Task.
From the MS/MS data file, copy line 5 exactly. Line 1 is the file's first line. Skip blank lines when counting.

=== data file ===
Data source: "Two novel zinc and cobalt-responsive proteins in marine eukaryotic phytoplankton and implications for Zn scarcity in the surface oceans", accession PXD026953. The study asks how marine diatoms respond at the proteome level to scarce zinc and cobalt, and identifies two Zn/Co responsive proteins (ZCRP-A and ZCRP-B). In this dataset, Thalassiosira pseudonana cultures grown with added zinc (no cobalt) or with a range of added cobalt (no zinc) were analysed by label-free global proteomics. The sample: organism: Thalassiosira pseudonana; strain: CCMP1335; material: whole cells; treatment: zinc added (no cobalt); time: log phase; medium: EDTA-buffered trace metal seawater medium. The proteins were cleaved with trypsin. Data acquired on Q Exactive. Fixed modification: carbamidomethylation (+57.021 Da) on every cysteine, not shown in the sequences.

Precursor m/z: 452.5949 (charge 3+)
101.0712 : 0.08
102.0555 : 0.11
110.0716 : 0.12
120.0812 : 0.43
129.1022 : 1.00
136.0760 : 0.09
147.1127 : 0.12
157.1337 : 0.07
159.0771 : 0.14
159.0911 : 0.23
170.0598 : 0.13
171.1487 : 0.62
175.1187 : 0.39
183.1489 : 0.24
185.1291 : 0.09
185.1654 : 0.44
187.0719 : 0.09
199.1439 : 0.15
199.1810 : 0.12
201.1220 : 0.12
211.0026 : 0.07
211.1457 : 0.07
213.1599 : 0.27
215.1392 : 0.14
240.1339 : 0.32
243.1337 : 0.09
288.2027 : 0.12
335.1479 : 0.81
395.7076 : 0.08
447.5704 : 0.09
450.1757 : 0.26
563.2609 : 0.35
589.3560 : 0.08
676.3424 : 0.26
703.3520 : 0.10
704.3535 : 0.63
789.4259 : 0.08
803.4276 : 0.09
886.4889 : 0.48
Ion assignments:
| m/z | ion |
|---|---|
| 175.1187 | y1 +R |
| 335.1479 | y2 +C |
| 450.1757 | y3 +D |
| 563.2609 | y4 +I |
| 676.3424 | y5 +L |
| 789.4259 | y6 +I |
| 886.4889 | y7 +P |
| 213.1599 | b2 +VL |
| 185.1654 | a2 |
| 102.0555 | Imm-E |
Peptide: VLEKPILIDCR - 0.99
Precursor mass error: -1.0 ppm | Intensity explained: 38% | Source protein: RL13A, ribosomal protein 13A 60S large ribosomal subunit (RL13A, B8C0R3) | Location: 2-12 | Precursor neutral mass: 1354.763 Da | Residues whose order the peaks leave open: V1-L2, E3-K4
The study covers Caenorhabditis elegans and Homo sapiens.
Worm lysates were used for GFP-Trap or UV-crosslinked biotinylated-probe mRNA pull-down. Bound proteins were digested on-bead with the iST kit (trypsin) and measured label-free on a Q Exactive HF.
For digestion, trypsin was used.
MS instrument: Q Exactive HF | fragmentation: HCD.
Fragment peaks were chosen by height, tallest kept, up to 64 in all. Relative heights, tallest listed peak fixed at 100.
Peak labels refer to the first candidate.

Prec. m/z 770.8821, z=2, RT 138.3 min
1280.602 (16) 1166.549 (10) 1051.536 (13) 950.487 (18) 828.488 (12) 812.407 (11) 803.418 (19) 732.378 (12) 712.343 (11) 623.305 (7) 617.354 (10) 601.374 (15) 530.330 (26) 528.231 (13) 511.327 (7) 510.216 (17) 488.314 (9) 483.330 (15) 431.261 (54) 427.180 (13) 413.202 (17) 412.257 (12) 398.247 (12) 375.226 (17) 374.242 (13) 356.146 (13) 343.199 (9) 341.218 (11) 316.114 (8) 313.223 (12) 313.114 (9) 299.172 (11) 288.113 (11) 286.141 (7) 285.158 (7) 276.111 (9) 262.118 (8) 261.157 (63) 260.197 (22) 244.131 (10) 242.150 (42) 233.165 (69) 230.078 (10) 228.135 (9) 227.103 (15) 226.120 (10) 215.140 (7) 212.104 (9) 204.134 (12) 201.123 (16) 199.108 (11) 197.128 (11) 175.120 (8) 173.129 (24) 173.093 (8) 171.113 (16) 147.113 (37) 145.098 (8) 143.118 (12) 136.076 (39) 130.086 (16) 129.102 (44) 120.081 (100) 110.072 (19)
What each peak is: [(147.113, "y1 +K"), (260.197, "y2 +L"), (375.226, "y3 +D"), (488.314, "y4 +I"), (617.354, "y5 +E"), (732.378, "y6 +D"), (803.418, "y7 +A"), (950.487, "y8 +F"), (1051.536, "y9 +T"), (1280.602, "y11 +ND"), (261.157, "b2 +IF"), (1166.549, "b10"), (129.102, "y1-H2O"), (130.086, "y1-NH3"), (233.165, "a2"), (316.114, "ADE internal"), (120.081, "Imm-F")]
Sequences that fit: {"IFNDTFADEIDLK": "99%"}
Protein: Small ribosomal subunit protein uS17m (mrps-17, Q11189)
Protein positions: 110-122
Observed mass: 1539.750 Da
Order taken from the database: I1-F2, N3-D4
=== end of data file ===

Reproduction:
110.0716 : 0.12